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"This case demonstrates the risk of significant hemorrhage when a tunneled CVC is damaged at this location and the potential need for the urgent removal of the retained component to prevent recurrence of bleeding" Bogdan and Malavade (2022).

Tunneled CVC associated hemorrhage

Abstract:

Complications of tunneled central venous catheters (CVCs) for hemodialysis are frequent, and most commonly include bacteremia, thrombosis, and stenosis. While bleeding is a relatively rare complication of dialysis lines overall, tunneled CVCs may present a unique bleeding risk given their ability to be displaced or damaged as patients have direct access to the equipment in place. Here, we describe the case of a 68-year-old man with end-stage renal disease and neurocognitive disorder, who developed hemorrhagic shock following self-inflicted laceration of his tunneled dialysis catheter proximal to the Y. Examination of the catheter tunnel revealed that the cuff was palpable proximal to the exit site, but the opening was well retracted. In such cases, hemorrhage is particularly difficult to control because the cuff is rigid and poorly amenable to compression, in addition to being difficult to access. This case demonstrates the risk of significant hemorrhage when a tunneled CVC is damaged at this location and the potential need for the urgent removal of the retained component to prevent recurrence of bleeding. It also highlights important patient safety considerations given the risk of self-inflicted trauma in patients with a neurocognitive disorder and a language barrier affecting communication.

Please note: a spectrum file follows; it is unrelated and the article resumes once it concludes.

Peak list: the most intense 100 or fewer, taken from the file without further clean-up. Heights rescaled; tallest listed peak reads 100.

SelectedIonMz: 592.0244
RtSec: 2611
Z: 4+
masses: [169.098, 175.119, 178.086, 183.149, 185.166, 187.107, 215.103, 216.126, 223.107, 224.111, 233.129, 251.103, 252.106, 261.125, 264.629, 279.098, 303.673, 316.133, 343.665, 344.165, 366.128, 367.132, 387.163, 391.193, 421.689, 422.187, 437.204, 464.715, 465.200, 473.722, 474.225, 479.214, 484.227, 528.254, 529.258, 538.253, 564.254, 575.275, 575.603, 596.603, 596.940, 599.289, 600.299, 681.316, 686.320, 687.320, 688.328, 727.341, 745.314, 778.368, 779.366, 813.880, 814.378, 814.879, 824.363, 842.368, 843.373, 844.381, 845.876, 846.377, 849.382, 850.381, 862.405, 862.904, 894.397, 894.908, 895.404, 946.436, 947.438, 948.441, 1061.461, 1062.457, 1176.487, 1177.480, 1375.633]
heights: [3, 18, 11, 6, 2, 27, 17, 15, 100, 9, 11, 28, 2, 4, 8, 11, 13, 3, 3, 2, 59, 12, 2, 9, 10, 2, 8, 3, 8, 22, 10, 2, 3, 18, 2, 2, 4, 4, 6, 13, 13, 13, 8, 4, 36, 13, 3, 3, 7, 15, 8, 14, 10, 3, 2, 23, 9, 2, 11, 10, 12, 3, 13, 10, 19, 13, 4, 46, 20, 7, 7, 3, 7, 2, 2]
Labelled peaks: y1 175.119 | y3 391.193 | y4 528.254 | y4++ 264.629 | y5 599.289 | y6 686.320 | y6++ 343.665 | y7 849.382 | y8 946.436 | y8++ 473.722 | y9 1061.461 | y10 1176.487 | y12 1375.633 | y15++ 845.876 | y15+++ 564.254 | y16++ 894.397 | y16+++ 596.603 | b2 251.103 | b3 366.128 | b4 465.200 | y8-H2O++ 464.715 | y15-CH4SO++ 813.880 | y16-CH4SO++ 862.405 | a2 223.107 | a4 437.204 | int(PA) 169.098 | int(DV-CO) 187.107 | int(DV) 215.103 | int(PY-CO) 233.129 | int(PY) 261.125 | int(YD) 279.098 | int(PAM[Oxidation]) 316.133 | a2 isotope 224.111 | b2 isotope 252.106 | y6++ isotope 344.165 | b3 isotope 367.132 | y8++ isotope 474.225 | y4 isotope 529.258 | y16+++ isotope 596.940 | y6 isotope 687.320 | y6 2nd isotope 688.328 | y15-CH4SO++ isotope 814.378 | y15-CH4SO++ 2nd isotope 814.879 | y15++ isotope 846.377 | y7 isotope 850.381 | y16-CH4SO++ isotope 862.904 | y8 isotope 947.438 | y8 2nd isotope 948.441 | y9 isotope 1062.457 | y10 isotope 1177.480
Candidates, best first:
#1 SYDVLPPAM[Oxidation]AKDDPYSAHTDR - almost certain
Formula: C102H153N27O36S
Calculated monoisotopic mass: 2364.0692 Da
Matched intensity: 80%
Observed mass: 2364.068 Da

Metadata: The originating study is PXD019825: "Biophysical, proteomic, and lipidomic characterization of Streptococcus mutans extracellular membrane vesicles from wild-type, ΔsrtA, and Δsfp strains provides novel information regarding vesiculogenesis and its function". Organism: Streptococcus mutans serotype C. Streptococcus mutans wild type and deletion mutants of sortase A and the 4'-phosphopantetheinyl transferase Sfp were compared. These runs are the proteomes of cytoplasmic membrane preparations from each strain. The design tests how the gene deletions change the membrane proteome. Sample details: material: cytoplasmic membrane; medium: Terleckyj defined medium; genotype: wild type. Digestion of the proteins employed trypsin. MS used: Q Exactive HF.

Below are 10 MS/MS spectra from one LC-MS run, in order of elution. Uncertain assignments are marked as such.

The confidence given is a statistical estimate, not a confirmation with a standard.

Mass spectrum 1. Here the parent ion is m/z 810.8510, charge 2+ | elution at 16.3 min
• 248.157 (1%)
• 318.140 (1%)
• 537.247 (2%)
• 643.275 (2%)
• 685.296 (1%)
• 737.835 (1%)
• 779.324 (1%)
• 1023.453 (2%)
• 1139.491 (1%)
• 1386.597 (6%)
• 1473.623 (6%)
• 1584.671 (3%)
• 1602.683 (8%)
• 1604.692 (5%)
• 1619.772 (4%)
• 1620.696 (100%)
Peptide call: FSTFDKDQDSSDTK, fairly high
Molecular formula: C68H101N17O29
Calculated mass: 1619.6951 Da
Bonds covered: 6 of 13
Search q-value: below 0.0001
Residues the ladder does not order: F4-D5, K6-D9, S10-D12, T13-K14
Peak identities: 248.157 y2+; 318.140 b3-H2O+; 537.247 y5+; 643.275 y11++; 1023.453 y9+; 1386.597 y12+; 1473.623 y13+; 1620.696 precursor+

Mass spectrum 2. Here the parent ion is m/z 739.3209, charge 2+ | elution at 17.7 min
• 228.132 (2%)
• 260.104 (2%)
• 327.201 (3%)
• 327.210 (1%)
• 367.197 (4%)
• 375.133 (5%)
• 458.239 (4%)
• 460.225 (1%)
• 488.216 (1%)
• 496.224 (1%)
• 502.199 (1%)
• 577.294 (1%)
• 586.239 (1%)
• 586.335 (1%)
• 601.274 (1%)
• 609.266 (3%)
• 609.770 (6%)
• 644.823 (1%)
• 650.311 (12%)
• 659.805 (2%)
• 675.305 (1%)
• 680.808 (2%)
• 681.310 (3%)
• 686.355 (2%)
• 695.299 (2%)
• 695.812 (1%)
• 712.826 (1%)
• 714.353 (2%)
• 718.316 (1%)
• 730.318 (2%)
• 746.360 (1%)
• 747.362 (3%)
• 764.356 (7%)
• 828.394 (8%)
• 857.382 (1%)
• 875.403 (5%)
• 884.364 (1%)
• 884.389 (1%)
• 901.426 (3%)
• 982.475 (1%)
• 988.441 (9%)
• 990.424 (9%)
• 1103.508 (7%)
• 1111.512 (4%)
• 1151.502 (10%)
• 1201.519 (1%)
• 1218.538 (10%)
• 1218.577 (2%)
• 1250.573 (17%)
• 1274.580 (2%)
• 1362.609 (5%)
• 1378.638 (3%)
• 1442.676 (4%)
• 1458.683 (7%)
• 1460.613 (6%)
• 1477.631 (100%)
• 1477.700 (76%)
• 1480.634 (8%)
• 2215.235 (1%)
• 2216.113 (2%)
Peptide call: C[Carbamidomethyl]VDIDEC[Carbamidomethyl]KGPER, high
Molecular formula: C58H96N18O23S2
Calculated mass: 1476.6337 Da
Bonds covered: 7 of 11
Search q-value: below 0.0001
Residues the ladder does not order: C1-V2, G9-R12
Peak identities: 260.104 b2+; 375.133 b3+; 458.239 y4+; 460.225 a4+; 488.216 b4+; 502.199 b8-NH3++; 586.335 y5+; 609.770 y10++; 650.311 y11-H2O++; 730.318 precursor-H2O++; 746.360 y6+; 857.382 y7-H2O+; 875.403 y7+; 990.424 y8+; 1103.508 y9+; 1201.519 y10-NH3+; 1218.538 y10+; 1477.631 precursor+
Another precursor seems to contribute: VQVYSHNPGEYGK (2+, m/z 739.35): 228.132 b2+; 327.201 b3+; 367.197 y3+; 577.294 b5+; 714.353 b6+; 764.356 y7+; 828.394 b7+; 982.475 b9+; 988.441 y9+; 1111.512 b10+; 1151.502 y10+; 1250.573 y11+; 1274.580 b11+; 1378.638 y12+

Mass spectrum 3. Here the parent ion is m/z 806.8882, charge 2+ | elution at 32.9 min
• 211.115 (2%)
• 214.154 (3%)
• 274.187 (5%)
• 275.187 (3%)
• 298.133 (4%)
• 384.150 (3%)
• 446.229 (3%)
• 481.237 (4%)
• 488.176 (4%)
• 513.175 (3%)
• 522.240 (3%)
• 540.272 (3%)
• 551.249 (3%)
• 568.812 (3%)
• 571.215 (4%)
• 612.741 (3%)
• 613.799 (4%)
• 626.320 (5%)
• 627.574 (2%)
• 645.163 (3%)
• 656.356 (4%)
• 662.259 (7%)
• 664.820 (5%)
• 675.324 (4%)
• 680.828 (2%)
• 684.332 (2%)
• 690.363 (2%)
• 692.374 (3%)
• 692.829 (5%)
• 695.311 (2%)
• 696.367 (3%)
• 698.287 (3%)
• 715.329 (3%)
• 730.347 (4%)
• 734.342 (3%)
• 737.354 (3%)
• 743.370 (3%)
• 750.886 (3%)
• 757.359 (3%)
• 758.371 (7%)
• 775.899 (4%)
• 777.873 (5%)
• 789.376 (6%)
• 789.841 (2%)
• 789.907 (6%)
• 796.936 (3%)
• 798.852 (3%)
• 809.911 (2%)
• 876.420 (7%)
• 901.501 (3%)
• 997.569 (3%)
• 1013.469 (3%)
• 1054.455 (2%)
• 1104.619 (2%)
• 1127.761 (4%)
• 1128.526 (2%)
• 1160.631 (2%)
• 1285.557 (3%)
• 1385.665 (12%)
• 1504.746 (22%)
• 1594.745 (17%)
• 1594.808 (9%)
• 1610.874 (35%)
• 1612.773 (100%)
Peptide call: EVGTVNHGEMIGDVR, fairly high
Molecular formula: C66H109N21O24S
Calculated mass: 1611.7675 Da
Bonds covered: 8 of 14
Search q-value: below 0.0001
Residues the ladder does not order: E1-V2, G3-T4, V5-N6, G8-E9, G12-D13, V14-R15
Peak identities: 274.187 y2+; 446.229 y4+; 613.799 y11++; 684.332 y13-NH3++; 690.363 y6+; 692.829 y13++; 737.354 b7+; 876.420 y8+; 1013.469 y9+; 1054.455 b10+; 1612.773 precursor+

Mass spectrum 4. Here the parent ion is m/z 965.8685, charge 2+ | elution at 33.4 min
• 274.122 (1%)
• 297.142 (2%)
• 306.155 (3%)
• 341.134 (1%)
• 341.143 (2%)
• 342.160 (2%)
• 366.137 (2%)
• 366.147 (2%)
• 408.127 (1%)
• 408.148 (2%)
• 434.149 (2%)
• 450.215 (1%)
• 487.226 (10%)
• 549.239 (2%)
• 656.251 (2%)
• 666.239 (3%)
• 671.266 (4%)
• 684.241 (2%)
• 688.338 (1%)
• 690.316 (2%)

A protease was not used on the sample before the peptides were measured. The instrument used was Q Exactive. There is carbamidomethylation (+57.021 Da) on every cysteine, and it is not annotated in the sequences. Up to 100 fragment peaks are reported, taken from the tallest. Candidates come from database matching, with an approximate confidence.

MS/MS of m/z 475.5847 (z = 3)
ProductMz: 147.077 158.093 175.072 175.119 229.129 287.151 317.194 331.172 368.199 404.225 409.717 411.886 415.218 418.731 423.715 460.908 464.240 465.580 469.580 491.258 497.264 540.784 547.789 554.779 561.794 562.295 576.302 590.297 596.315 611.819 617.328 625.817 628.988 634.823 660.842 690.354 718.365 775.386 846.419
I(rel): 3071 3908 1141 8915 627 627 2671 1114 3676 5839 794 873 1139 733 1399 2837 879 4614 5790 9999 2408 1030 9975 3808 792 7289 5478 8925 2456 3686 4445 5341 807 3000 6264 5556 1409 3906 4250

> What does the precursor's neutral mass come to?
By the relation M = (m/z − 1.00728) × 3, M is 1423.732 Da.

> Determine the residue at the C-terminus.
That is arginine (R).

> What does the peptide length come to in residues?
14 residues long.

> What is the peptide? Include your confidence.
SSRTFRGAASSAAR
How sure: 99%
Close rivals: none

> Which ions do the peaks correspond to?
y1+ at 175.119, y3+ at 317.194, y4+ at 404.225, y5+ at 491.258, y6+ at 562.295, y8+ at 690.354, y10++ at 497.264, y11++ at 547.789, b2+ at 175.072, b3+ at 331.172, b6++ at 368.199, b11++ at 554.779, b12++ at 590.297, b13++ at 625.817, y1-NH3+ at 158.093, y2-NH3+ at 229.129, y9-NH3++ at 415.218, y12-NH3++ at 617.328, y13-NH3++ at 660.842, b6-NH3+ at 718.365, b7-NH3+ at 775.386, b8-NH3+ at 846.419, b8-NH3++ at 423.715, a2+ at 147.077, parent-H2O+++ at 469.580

Reference:

Bogdan L, Malavade T. Tunneled dialysis line-associated hemorrhagic shock following self-inflicted trauma in a hemodialysis patient: A case report. Hemodial Int. 2022 Jun 22. doi: 10.1111/hdi.13035. Epub ahead of print. PMID: 35732603.